Currently, AMD offers an open source Radeon driver and a closed source Catalyst driver, both built on separate kernel-mode drivers. Smith said that AMDGPU consolidates their advantages, allowing closed and open source user-mode drivers to run on top of it. The above chart illustrates how that will look compared to AMD’s legacy model. At the far left, you have the all-open option with an AMDGPU base, open-source user-mode drivers built in Mesa, and HSA kernel and runtime, available upstream as an integrated package to distributions. The version aimed at professionals and gamers starts with the same AMDGPU base, incorporates both closed- and open-source UMDs, and will eventually offer open OpenCL and Vulkan drivers, as well.
There’s More To Come
We’re fairly certain that the next bit of news from AMD will start the buzz that grows to a roar ahead of new hardware. For now, the spotlight is on GPUOpen, the company’s playbook for accelerating cross-platform game development, adding substance to a stalled run at the HPC market and refocusing its Linux strategy. The initiative should help AMD exploit the range of hardware housing its IP and shore up other corners of its portfolio in need of reinforcement. The brilliance, of course, is that an upfront investment in open source pays dividends later when the community gets more involved. Will it be months before we start seeing the products of today’s announcements? Years? Like so many initiatives before, we’ll have to wait to gauge the impact of GPUOpen.
I am all for it but I do think in the end they are expecting companies to actually pick up and do this more on their own instead of nVidia who tends to work with the companies.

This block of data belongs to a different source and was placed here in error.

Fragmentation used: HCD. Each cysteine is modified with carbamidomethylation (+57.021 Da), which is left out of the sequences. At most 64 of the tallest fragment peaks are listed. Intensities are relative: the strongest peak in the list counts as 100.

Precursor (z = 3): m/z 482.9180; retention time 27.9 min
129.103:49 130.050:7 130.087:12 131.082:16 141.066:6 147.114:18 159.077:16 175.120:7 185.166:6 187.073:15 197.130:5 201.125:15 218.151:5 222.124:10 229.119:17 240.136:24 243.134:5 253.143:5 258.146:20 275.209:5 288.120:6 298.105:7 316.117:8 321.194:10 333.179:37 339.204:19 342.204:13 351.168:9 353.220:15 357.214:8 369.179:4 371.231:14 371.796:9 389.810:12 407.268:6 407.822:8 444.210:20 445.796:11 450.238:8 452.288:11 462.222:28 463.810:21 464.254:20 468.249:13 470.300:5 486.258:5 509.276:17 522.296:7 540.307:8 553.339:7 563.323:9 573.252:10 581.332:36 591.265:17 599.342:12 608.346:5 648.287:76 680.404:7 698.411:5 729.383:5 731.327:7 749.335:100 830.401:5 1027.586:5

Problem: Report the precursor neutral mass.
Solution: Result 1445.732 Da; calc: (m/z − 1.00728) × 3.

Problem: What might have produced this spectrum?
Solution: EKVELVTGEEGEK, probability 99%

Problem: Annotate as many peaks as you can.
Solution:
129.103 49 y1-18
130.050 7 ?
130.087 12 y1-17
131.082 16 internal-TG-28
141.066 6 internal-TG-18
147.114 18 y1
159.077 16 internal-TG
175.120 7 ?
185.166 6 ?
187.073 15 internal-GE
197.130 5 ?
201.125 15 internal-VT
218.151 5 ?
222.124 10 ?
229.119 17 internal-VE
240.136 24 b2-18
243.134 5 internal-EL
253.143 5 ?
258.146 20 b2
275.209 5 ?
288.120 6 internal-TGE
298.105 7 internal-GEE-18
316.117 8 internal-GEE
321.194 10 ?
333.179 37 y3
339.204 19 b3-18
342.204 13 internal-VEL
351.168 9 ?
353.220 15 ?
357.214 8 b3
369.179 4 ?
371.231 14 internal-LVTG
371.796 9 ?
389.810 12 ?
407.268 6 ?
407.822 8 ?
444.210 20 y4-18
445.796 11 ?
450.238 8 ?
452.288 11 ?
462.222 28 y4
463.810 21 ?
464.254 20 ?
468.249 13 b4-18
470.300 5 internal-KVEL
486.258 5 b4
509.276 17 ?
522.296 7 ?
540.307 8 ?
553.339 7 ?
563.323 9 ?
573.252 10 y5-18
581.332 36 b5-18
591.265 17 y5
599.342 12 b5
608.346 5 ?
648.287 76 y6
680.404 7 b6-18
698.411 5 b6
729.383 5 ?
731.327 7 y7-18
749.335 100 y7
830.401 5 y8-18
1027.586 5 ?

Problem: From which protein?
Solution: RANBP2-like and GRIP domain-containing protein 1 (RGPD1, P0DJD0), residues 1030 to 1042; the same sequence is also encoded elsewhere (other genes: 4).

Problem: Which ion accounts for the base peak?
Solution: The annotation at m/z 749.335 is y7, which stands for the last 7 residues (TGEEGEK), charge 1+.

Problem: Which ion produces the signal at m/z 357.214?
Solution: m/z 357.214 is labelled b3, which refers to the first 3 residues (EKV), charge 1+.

One downside I see is the more access you give companies to your GPU itself, the more issues that are bound to come up. Yes you can get more performance but there is a reason why most everything in Windows runs through the API layer first, it prevents the hardware from crashing and taking Windows with it like it used to back in the Windows 9x days.
Maybe this will work out for the best, maybe it wont. Only time will tell.
A monopoly by INTEL or NVIDIA is something that is good for no one expect INTEL or NVIDIA.
Both companies Nvidia and AMD have had very bad drivers from time to time... So that is not a reason to open source push this time.
I think that pure reason is that Freesync aka adaptive sync can win because AMD and Intel both support it and so can every other company if they want to.
OpenGPU can win, if AMD, Intel and all other GPU maker support it. The AMD is in so tight spot that it can not make big closed system, without being cornered in very tight spot.
This was also one of the things that separated good companies from bad ones (in gaming that is).
9x Win crashes were very common but there were companies that had constantly stable products, and those products could be quite amazing.
I dont like the idea of limiting the devs throu a barrier because it creates a lazy midset for companies (kinda like fifa from EA).
Today we have a lot of games going throu Win API and still being unplayable anyway, so why not reward those companies that want to do things well?
edit: it's why, when installing / updating your display driver you don't necessarily have to boot your system, and when you do have to, you only do it once... it was different back in the day...
The only real solution for many companies is to use a pre-made graphics engine which has taken much of the work out of the graphics side, and allows you to focus on the actual game and content.
So having full access to the video card is a great idea as these graphics engines may be able to squeeze out a few more fps compared to your competition on the same 3-4 graphics engines on the market which most games are based on.